In Midland City, a town of about 2,400 nestled among peanut and cotton fields, residents were relieved that the boy was safely rescued from Dykes, a Vietnam-era veteran described by neighbors as an unstable menace who beat a dog to death and threatened to shoot trespassers.
Children and teachers were trying to get back to normal, though some children who were on the bus where Dykes killed the driver on Jan. 29 have not yet returned to school, said Donny Bynum, superintendent of Midland City schools. Counselors and clergy are at the school to help any distraught students.
Officials hope to eventually throw a party to celebrate the boy's sixth birthday and to honor the memory of Charles Albert Poland Jr., the slain bus driver. No date has been set, Bynum said.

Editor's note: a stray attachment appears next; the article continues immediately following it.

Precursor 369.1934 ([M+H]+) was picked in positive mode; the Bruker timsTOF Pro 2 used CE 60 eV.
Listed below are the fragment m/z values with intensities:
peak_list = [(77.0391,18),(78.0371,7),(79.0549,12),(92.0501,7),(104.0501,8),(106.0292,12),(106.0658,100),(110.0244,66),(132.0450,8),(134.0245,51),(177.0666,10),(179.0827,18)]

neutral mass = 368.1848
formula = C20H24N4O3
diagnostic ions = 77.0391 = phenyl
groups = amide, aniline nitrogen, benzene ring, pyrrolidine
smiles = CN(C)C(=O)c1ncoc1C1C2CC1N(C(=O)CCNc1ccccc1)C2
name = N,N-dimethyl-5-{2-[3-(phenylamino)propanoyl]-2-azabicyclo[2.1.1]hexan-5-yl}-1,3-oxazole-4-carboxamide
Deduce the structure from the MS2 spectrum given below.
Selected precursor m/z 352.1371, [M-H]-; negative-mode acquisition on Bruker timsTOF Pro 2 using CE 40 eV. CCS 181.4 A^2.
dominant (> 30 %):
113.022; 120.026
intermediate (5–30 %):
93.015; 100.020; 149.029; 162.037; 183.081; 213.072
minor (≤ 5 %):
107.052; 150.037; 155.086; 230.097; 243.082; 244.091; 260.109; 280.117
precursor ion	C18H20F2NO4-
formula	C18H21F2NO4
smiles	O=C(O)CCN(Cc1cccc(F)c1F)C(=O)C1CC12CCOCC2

At the hospital, the boy gave his mother a big hug. Officers gave him a teddy bear, the sheriff said.
"He's just a bundle of joy," Olson said.
For now, the boy's family just wants things to go back to normal — for all the reporters to go home, for him to be like any other kid.
"He has gone through a terrible ordeal, and I don't know if he will ever get over it," said Debra Cook, the boy's great aunt. "I just want him to be all right."
Associated Press writer Phillip Rawls in Montgomery, Ala., and Lolita Baldor in Washington contributed to this report.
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